14. Twilight of the Season 4:32 ♣ The Hidden Cameras bring it back home to release their sixth studio album, Home On Native Land, marking the beginning of a new chapter for singer–songwriter Joel Gibb. An Americana ode to Gibb’s native country, he returns to Canadian soil both physically and philosophically. Written and recorded over ten years by Joel Gibb, this seminal album once again sees Gibb assembling friends, bandmates and icons including Feist, Bahamas, Ron Sexsmith, Mary Margaret O’Hara, Rufus Wainwright, Neil Tennant and longtime collaborator and producer Don Kerr to accompany him on this adventure in revisionist history. On Home On Native Land, The Hidden Cameras explore the expansive musical landscape of the Canadian countryside delivering an album rich with feelings of lonesome cowboy blues and heartbreak to toe–tapping rhythms and campfire sing–a–longs. Each song is a journey beckoning the listener to follow — to gather ‘round the fire, sing until you fall asleep and share the same dream’. It’s a place that you might not have been before but which feels like home. The Hidden Cameras borrows from the classic country songbook, reimagining soulful standards like “Dark End of the Street,” and “Don’t Make Promises” originally recorded by Tim Harden. “Log Driver’s Waltz” is The Hidden Camera’s cover of one of the most successful and beloved Canadian folk songs of all time. “He is the Boss of Me,” is Gibb covering himself with a rerecording of an early 4–track demo from 2001’s Ecce Homo, now given a full studio treatment. Transitioning into the genre with infectious melodies on the original tracks “Big Blue” and “Drunk Dancer’s Waltz,” with Home On Native Land, The Hidden Cameras reach into the past to find new ground, while singing playfully pointed lyrics oozing with hopefulness and sorrow.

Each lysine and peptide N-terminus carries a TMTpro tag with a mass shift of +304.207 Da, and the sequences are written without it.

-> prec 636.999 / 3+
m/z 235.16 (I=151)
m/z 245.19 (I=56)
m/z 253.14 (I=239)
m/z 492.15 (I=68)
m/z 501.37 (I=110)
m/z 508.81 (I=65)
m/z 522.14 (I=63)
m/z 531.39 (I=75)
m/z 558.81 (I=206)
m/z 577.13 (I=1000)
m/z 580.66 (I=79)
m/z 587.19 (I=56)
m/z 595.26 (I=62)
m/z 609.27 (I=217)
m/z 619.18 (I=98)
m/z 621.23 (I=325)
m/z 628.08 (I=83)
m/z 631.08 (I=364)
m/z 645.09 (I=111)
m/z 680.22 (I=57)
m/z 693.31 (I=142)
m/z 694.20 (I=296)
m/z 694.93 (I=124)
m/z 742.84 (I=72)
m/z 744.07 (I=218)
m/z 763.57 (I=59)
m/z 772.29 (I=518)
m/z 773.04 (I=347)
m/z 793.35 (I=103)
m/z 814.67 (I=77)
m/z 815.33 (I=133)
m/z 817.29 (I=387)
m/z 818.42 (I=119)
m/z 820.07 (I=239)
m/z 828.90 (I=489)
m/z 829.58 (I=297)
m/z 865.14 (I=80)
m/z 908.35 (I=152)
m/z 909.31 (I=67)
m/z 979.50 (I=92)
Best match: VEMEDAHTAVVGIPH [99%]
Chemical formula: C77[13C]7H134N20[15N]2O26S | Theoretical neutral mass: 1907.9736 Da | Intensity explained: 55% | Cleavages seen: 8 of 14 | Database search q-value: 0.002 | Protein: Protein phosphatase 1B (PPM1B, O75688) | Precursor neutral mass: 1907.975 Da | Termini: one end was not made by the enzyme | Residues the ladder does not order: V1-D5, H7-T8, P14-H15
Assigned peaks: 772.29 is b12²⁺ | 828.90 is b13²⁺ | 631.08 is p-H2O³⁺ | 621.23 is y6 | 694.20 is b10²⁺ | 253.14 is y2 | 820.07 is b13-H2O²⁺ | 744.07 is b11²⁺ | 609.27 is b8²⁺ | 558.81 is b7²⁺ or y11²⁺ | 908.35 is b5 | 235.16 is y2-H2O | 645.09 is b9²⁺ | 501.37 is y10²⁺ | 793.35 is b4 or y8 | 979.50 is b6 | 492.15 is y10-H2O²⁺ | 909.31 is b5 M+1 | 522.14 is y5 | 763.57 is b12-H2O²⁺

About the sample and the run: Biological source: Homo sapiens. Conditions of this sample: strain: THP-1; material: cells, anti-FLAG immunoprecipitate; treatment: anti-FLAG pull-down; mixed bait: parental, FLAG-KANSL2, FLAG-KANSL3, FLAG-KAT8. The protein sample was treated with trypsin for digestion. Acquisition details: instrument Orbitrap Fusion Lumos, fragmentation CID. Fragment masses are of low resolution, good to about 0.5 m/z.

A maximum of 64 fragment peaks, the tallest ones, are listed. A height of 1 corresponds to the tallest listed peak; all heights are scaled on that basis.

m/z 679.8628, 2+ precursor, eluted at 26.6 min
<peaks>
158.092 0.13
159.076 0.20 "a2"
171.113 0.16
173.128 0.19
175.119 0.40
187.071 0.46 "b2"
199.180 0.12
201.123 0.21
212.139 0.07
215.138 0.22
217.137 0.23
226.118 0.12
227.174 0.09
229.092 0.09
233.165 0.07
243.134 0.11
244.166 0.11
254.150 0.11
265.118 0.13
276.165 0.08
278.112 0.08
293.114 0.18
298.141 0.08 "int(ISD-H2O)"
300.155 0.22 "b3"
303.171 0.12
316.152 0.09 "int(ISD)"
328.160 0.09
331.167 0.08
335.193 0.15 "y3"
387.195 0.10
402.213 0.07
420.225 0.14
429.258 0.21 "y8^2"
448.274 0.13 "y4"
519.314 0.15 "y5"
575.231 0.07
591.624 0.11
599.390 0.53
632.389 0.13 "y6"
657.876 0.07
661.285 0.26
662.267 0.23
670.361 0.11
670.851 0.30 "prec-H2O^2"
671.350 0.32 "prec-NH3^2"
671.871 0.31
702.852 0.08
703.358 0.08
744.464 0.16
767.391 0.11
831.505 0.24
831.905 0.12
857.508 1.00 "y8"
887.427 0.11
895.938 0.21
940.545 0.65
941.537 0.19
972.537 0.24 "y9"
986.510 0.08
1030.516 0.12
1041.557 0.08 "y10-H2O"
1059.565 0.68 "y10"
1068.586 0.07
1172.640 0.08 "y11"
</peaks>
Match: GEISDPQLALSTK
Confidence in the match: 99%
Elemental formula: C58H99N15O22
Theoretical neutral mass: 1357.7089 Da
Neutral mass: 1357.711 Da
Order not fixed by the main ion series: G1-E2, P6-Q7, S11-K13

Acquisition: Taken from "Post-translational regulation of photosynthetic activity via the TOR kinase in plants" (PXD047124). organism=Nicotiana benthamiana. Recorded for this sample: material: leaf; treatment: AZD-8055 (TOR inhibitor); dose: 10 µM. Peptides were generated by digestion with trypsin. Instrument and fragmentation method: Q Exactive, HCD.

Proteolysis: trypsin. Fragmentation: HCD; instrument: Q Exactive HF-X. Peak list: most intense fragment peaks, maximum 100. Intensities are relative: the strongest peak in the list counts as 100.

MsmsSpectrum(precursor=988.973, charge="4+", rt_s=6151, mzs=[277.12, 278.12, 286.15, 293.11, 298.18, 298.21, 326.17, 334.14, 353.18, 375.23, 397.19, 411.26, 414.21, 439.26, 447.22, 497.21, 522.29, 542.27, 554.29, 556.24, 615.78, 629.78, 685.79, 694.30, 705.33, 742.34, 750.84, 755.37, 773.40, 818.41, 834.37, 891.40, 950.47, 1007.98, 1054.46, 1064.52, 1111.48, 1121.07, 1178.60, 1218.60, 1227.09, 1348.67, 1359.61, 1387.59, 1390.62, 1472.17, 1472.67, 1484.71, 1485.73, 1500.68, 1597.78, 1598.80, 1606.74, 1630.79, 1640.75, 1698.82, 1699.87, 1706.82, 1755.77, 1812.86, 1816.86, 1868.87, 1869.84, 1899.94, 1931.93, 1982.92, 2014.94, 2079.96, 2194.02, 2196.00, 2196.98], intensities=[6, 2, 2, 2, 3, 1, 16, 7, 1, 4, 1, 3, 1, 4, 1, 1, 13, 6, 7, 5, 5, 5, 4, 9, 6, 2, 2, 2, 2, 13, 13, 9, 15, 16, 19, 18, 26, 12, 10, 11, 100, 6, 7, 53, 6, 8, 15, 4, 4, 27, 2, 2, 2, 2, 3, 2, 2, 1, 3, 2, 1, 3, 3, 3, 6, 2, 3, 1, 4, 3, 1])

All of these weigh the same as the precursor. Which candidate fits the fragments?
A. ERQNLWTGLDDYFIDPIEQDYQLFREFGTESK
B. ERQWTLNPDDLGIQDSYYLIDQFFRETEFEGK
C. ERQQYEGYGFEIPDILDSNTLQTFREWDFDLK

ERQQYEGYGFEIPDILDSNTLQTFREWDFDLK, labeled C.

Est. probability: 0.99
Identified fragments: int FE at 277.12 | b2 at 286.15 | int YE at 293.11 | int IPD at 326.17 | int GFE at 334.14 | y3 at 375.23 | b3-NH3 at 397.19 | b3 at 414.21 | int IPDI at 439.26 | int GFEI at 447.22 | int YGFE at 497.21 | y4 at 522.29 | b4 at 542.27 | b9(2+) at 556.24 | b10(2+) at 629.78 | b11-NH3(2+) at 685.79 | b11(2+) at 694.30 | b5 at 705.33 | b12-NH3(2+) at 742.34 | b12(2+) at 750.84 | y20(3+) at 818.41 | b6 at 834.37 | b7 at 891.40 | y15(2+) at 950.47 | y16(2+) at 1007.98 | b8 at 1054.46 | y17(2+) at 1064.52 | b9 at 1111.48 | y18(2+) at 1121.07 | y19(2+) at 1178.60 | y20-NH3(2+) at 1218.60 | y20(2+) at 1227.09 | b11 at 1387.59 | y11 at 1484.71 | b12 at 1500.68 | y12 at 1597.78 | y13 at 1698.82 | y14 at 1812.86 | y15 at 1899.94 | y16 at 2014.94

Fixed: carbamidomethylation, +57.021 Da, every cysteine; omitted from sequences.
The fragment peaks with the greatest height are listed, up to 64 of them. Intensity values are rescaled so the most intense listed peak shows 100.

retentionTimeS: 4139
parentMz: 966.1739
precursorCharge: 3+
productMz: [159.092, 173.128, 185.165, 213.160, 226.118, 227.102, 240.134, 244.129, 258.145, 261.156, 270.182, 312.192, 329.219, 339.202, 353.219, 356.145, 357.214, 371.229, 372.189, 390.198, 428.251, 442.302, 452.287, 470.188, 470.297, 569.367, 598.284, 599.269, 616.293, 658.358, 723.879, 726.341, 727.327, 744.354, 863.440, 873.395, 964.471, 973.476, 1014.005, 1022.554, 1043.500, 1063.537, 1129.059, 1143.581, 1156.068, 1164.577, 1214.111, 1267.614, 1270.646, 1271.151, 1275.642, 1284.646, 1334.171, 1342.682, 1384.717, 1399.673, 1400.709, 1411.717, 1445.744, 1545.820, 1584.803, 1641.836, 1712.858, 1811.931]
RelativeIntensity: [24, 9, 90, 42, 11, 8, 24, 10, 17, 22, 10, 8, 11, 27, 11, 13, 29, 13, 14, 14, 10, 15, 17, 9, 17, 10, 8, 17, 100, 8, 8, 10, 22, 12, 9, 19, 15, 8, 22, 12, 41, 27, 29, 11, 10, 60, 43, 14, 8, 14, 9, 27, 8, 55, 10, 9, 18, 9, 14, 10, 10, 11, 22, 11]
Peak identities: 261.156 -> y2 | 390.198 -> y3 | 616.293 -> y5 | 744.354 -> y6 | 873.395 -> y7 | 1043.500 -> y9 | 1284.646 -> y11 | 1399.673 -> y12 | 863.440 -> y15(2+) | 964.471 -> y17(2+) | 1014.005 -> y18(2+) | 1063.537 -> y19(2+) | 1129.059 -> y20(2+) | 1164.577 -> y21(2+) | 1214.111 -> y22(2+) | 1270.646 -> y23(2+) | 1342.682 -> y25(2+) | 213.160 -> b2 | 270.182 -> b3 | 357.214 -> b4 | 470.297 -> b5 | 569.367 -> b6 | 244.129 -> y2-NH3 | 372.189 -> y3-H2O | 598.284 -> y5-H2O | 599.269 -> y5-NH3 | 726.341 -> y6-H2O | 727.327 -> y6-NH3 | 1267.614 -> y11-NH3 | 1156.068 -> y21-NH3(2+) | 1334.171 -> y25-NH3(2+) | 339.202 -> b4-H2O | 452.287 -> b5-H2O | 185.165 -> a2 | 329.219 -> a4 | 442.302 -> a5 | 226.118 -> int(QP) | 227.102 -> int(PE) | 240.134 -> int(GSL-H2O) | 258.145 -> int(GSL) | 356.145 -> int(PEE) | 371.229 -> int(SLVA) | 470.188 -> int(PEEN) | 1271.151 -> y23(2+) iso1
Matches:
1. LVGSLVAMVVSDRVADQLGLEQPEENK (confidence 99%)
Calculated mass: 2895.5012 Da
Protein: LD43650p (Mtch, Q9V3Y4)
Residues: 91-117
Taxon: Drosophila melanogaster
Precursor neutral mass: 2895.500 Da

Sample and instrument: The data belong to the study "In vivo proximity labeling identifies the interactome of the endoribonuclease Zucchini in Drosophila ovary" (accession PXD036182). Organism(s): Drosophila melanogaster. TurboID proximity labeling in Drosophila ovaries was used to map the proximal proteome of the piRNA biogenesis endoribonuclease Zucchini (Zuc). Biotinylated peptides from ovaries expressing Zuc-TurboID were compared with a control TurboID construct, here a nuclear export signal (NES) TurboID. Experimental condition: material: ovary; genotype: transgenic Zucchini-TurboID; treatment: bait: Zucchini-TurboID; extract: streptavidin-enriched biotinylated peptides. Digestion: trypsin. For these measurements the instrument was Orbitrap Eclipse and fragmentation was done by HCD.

♣ Within Joel Gibb’s every move lies the steadfast elegance of a conductor. Fervently~tempered, yet exquisite like a floral bouquet on a Victorian chest. Somewhere between Oscar Wilde and Charles Baudelaire, sumptuous, unbridled.